It would be fair to say that people might need a little reminding of what Sorcery is. Unveiled at E3 2010, Sorcery looked set to be the hardcore game for PlayStation Move fans, but it went rather dark afterwards and we’ve heard little or nothing about it since; at least it had gone dark until now.
First things first, this is no party game collection. Far too many motion controlled games, be it Move, Kinect or the Wii, are simply a collection of party games, which is part of the problem for the core gamer. You’d expect Sony’s Santa Monica Studios to produce a “proper” game and it appears they have delivered in spades.
The formula for making the killer Move game actually seems rather simple; you have this incredibly precise motion controller that can be utilised with the navigation controller to allow the player to have complete control over movement and thus, the adventure. This is why Sorcery feels so excellent in the hands. There is absolutely nothing “on-the-rails” about Sorcery, you have complete control over your character, but you also have the ability to move the camera, so you can dodge enemy attacks with the roll move then correct the camera, if needed, pretty quickly, so you’re never blindsided by enemy attacks.
So movement is covered, but what do the motion controls do? Put simply, the Move controller is your magic wand. Whatever angle an enemy is attacking you from – they’ll come at you direct, they’ll hide behind cover, they’ll fire arrows at you from high – you can fire magic spells at them. The precision of the Move tech itself lends itself so well to this kind of gameplay, but they don’t stop there. You can curve your shots too, so if an enemy is in cover you can bend the spell round the (for example) rock they’re hiding behind and nail them still. As you progress you’ll unlock yet more toys to play with, including a shield which can be used to protect yourself from enemy attacks or even just used to barge the enemy in order to give yourself some breathing space. The generic arcane bolt spell is unlimited, but the more powerful magic like Earth uses up a meter, so has to be used sparingly.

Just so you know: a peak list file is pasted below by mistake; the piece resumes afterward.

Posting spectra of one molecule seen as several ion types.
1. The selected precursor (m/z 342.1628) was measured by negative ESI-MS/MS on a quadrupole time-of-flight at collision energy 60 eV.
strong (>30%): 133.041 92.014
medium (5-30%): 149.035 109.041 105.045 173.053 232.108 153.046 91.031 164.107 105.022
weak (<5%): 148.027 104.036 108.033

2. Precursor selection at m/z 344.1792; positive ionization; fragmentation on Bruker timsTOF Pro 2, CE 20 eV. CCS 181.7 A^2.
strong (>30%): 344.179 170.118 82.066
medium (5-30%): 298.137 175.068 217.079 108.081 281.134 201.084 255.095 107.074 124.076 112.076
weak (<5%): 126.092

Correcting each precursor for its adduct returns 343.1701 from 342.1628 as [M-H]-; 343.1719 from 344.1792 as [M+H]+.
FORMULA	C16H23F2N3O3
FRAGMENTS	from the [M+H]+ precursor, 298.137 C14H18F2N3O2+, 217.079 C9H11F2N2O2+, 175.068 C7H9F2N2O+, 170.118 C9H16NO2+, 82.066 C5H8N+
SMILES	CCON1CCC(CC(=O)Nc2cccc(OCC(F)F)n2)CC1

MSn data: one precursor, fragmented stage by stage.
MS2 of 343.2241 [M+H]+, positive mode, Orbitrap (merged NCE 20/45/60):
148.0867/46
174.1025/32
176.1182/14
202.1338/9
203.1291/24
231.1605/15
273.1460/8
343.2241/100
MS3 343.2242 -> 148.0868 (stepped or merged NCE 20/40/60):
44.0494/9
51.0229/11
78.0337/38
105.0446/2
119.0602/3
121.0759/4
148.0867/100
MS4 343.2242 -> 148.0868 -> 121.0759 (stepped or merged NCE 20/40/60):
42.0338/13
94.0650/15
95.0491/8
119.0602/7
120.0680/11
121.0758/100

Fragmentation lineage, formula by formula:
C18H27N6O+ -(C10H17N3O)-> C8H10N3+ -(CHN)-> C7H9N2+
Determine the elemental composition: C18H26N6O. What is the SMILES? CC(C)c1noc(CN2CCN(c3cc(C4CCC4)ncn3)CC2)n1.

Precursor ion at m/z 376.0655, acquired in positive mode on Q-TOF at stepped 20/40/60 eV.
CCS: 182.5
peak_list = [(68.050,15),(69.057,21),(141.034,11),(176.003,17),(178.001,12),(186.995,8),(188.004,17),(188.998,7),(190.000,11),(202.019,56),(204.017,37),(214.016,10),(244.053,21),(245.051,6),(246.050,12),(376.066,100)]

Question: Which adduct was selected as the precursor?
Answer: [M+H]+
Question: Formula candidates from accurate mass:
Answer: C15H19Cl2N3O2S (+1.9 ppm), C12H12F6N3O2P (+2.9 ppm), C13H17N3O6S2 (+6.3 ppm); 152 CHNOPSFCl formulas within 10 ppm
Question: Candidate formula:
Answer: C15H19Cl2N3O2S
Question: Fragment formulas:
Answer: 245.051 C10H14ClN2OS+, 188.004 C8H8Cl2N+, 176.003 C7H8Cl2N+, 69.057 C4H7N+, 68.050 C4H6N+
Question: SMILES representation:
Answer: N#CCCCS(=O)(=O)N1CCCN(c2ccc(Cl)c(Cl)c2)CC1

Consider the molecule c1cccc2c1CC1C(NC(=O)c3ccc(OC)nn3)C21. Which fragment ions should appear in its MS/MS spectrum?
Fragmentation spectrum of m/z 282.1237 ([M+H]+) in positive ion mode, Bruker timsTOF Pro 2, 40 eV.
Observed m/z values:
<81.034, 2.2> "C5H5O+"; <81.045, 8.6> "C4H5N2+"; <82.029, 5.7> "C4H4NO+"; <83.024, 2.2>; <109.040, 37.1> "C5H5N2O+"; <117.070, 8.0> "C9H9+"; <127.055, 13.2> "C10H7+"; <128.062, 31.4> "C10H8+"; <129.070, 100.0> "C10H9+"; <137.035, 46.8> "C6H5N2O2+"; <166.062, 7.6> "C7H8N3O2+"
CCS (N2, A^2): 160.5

Sorcery also differs from most motion controlled games in difficulty too. Among the difficult settings – and there are quite a few – there is a “gamer” setting, although it isn’t the hardest setting, it will definitely see your skills tested in combat. The first major boss was actually quite tricky, using the age old technique of memorising patterns, it required a deft hand and some quick reflexes to defeat.
Once you’ve explored the first dungeon, you’ll start to learn even more about the mechanics though, and a simple arcane bolt can be transformed into a flaming one by throwing it through fire before it hits the enemy. This does massive damage, as you’d expect. All of this is done whilst looking gorgeous. Sorcery has a distinctive art style about it, almost cartoon-like, yet retaining a realistic appearance; it’s a really pretty game.
Sorcery manages to marry exploration into its experience and you’ll be off finding treasure chests galore in no time. This actually leads me to one of the best things about the entire game; how natural it feels. To open a chest you don’t have to go up and press an arbitrary button, instead you wave your magic wand in an anti-clockwise direction to open it. You’d think this would get old fast, but somehow it doesn’t, the immersive feeling it creates is palpable. Moving the wand in a clockwise direction however, fixes broken parts of the environment. So for example, if you go up to a broken bridge and swing your wand around, it will fix the bridge, allowing you access to something previously hidden away.
In a similar manner, to drink a health potion you have to hold a button to get it out, shake the potion, then raise it to drink it. Try as you might, every single time you’ll hold the “potion” to your mouth, even though you don’t have to. You also have a telekinesis ability which helps you solve puzzles and find yet more secret areas – always a joy – and this is done by simply moving the Move controller in a sideways motion. Simple, intuitive, fun.
It’s with great trepidation I say this, dear reader, but it all feels very much like…Zelda. Finding treasure chests, solving puzzles, fighting enemies toward an eventual boss, a humorous storyline with dark undertones, getting keys for doors. There’s something in Sorcery that will appeal to most gamers on a deep level, it has that secret formula that somehow makes the player want to move the story forward and see the next magical thing they could get to use.
The core gamers who are also PlayStation Move fans may have endured a bit of a torrid time, but Sorcery looks set to be the hardcore experience we’ve been waiting for; maybe even the first must-own title. Combining fun exploration with great combat, I simply couldn’t put Sorcery down. The precision of the controls, along with a really enjoyable sense of humour and hugely engaging gameplay means that Sorcery is set to be a truly exciting game when it is released this May.
Sorcery is set for release on May 23rd in Europe, May 22nd in North American and June 13th in Japan, exclusively for PlayStation 3 with Move.